H0: π1 = π2
Ha: π1 ≠ π2

Here, n1 = 353, n2 = 516, p1 = 0.323, and p2 = 0.353. The values of p and z and the resulting p-value are calculated as: Since our p-value is larger than our alpha-level (0.3632 > 0.05), we fail to reject H0 and claim that the proportions are equal in the population.

Example in R
This example assumes that your data are in columns, with one column containing the number of gold medals per country, one column containing the number of total medals per country, and one coded column telling you whether a country belongs to Europe or not.

```dat=read.table('clipboard', header=T) #'dat' is the name of the imported raw data
euro = subset(dat,europe == "y")
non = subset(dat,europe == "n")
a = sum(euro\$gold)
b = sum(euro\$total) - a
c = sum(non\$gold)
d = sum(non\$total) - c
n1 = sum(a + b)
n2 = sum(c + d)
goldsum = sum(dat\$gold)
othersum = sum(total)
p1= a/n1
p2 = c/n2
p = (a + c)/(n1 + n2)
z = (p1 - p2)/(sqrt((p*(1-p))*((1/n1)+(1/n2))))
pval = (pnorm(z))*2          #p-value
#pnorm calculates the left-hand area
#multiply by two because it is a two-sided test```

# Week 20: The Chi-Square Test of Independence

Hello, people! Today we’re going to talk about another chi-square test: the chi-square test of independence!

When Would You Use It?
The chi-square test of independence is a nonparametric test used to determine if the two variables represented in a contingency table are independent of one another.

What Type of Data?
The chi-square test of independence requires categorical or nominal data.

Test Assumptions

• The data represent a random sample of independent observations.
• The expected frequency of each cell in the contingency table is at least 5.

Test Process
Step 1: Formulate the null and alternative hypotheses. The data appropriate for this type of test is usually summarized in an r x c table, where r is the number of rows of the table and c is the number of columns of the table (see the example below to get a better understanding of this). The null hypothesis claims that the in the population from which the sample was drawn, the observed frequency of each cell in the table is equal to the respective expected frequencies of each cell in the table. The alternative hypothesis claims that for at least one cell, the observed and expected frequencies are different.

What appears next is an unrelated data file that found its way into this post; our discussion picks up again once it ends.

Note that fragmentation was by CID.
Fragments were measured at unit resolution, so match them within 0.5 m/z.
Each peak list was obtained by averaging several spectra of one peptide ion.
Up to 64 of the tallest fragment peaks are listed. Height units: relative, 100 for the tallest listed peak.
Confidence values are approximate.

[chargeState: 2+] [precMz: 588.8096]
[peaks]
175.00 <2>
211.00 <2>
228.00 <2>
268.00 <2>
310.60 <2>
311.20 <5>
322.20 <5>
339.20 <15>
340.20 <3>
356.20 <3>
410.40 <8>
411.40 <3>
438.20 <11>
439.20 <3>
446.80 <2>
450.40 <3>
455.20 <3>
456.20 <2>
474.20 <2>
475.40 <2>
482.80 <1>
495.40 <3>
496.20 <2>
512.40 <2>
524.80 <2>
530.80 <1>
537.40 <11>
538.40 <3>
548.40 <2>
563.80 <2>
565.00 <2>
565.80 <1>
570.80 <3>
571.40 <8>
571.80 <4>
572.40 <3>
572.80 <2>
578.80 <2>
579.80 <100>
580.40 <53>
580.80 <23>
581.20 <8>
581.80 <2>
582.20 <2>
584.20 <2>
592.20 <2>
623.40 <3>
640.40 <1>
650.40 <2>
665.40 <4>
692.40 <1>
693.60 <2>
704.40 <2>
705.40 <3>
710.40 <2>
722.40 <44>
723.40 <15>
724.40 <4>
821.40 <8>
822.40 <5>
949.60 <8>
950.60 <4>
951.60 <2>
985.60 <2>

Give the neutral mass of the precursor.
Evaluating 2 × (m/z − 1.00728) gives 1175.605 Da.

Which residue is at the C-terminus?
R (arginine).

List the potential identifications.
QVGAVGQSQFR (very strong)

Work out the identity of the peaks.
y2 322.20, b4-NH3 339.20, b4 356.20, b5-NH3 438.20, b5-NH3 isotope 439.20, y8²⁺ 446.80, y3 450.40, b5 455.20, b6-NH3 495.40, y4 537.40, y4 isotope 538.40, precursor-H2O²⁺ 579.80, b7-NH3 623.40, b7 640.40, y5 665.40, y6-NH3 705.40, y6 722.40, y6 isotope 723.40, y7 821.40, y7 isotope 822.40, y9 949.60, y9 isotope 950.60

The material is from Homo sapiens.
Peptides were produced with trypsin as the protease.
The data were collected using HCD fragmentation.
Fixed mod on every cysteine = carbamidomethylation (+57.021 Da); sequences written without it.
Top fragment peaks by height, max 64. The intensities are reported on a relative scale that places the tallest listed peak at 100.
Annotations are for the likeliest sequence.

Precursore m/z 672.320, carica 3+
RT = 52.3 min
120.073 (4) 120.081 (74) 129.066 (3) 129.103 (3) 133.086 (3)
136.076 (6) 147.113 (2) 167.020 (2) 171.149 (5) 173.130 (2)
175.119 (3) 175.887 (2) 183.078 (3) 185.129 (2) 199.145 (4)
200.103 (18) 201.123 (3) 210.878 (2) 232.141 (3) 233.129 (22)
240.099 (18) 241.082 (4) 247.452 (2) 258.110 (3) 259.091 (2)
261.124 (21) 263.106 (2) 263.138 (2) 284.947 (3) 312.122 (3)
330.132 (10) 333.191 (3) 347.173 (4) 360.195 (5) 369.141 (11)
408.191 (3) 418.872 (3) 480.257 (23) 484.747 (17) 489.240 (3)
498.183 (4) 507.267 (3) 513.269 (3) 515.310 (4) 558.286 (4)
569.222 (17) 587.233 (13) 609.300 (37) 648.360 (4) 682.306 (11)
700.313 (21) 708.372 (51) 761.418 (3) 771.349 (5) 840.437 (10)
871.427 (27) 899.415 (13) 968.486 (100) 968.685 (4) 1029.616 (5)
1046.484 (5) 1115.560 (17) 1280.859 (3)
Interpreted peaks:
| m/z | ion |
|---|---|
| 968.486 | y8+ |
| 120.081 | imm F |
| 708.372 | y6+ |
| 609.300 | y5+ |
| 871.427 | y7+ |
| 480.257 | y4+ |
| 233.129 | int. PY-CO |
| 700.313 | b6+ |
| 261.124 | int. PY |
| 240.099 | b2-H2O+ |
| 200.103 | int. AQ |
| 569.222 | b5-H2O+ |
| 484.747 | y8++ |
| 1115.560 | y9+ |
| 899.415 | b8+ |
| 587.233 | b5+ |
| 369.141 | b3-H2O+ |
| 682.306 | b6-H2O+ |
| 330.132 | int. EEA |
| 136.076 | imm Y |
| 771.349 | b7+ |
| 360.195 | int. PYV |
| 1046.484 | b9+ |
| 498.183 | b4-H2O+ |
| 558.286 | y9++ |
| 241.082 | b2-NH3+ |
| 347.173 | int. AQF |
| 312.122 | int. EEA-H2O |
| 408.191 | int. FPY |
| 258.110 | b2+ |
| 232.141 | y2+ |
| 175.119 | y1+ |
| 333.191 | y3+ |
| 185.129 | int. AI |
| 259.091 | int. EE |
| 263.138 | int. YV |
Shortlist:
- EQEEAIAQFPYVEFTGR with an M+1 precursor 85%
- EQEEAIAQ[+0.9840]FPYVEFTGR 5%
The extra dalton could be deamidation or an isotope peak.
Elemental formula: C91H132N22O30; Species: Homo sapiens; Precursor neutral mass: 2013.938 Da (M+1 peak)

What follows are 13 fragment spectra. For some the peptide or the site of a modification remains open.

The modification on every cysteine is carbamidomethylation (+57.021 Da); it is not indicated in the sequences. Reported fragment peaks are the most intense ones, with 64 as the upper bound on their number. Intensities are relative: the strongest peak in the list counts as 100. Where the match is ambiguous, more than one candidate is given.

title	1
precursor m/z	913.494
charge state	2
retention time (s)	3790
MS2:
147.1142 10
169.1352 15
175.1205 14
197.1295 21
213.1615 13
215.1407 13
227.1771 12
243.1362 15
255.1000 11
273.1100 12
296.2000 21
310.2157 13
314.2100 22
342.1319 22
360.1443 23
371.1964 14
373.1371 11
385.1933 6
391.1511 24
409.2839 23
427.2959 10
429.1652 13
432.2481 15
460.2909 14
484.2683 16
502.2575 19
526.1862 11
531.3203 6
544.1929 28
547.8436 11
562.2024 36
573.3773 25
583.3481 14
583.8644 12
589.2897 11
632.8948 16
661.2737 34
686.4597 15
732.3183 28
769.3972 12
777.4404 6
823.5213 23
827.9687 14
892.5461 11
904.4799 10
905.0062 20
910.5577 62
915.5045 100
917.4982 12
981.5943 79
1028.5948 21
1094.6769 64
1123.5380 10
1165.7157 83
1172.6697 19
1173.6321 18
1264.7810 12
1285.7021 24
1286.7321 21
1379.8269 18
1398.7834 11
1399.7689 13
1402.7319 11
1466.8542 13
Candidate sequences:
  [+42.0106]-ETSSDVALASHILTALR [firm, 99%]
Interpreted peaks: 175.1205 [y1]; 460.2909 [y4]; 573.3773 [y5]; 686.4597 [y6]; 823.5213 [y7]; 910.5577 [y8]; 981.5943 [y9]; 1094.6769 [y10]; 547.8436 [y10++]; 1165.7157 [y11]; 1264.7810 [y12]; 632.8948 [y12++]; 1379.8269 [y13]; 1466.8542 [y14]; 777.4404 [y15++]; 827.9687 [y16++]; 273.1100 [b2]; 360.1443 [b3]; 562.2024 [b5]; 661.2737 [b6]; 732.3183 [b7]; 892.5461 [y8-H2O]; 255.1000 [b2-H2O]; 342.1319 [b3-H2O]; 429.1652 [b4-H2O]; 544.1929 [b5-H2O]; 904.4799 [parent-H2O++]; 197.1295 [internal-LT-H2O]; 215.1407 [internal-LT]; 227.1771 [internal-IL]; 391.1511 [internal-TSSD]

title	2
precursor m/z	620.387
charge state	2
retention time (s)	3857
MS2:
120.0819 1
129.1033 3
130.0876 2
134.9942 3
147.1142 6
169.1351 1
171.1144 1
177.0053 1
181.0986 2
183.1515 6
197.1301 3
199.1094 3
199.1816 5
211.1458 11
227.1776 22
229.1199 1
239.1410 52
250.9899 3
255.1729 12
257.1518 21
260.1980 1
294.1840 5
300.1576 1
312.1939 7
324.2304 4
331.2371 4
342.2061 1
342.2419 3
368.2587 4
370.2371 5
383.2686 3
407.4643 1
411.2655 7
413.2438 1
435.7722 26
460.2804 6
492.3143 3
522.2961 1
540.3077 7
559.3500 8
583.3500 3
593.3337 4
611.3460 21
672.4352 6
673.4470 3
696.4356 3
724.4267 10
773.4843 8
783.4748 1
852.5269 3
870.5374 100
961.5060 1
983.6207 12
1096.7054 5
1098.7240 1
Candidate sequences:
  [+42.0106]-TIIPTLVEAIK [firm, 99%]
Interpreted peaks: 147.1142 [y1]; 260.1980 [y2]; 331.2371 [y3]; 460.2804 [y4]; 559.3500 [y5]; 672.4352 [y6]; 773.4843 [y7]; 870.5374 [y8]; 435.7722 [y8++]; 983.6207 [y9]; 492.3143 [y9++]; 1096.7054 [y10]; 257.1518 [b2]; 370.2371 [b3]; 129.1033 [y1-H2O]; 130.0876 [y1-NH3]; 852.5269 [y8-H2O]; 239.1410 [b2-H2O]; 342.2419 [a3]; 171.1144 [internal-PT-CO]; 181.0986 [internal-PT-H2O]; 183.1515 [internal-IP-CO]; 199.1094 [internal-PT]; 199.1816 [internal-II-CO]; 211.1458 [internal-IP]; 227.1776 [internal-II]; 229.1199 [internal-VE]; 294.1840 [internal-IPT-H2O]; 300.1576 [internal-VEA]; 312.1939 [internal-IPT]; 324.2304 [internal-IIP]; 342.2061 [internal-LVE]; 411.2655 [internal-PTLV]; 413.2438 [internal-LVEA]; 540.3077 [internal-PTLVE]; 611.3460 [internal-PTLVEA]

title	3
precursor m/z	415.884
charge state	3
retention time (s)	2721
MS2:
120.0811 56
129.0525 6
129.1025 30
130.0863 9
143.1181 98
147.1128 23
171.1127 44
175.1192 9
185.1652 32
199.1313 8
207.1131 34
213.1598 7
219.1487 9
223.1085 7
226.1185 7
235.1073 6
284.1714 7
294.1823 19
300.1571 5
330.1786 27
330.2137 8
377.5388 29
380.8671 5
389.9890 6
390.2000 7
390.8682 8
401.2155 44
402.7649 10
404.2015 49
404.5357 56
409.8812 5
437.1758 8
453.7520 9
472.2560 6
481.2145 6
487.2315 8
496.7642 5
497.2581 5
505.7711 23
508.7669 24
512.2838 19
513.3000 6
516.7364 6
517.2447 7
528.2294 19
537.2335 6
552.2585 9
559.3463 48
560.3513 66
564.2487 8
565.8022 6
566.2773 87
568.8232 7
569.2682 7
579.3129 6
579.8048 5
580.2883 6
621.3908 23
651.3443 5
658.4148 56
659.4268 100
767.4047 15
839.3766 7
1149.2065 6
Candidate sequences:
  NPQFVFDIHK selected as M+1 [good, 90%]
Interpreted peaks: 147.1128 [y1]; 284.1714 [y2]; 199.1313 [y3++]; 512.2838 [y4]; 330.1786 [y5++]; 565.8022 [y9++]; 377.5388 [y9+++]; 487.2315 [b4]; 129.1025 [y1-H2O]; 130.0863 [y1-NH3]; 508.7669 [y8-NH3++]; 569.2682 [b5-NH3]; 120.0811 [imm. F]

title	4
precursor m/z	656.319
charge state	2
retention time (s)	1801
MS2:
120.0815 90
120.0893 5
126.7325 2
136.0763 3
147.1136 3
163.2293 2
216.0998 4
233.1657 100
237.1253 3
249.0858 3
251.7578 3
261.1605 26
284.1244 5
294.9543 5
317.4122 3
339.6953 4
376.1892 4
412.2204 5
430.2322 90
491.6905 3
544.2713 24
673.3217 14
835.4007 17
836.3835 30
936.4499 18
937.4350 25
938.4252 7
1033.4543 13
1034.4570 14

Step 2: Compute the test statistic. The test statistic here, unsurprisingly, a chi-square value. To compute this value, use the following equation: Eij, the expected cell count for the ijth cell, is calculated as follows: Step 3: Obtain the critical value. The critical value can be obtained using a chi-square table (such as this one here). Find the column corresponding to your specified alpha-level, then find the row corresponding to your degrees of freedom. The degrees of freedom is calculated as df = (r – 1)(c – 1), where r is the number of rows in the table and c is the number of columns in the table. Compare your obtained chi-square value to the value at the intersection of your selected alpha-level and degrees of freedom.

Step 4: Determine the conclusion. If your test statistic is equal to or greater than the table value, reject the null hypothesis. If your test statistic is smaller than the table value, fail to reject the null (that is, claim that the observed cell frequencies match those of the expected cell frequencies).

Example
The example I’ll use today involves looking at some Nobel Prize data. Specifically, I want to see if the category of Nobel Prize (chemistry, physics, etc.) is independent of gender. The data come from here. The sample size I used was n = 761; I omitted organizations who had won the award and just looked at individuals. I also chose to omit the “Economics” category, as that had been the most recently added and did not have a lot of observations for either gender yet. Set α = 0.05.

H0: Nobel Prize category is independent of gender
Ha: Nobel Prize category is not independent of gender

Observed counts are in the following table: The expected cell counts, as calculated by the Eij formula above, are displayed in the following table: Calculating the chi-square value gives us: The degrees of freedom for this test is df = (5 – 1)(2 – 1) = 4, which gives us a critical chi-square value of 9.488 by the table. Since our calculated chi-square value, 32.894, is larger than the table value, this suggests that we reject the null and claim that prize category and gender are not independent.

# Week 19: The Chi-Square Test for Homogeneity

What’s up, y’all? Today we’re going to talk about the chi-square test for homogeneity!

When Would You Use It?
The chi-square test for homogeneity is a nonparametric test used to determine whether or not r independent samples, categorized on a single dimension, are homogeneous with respect to the proportion of observations in each of the c categories.

What Type of Data?
The chi-square test for homogeneity requires categorical or nominal data.

Test Assumptions

• The data represent a random sample of independent observations.
• The expected frequency of each cell in the contingency table is at least 5.

Test Process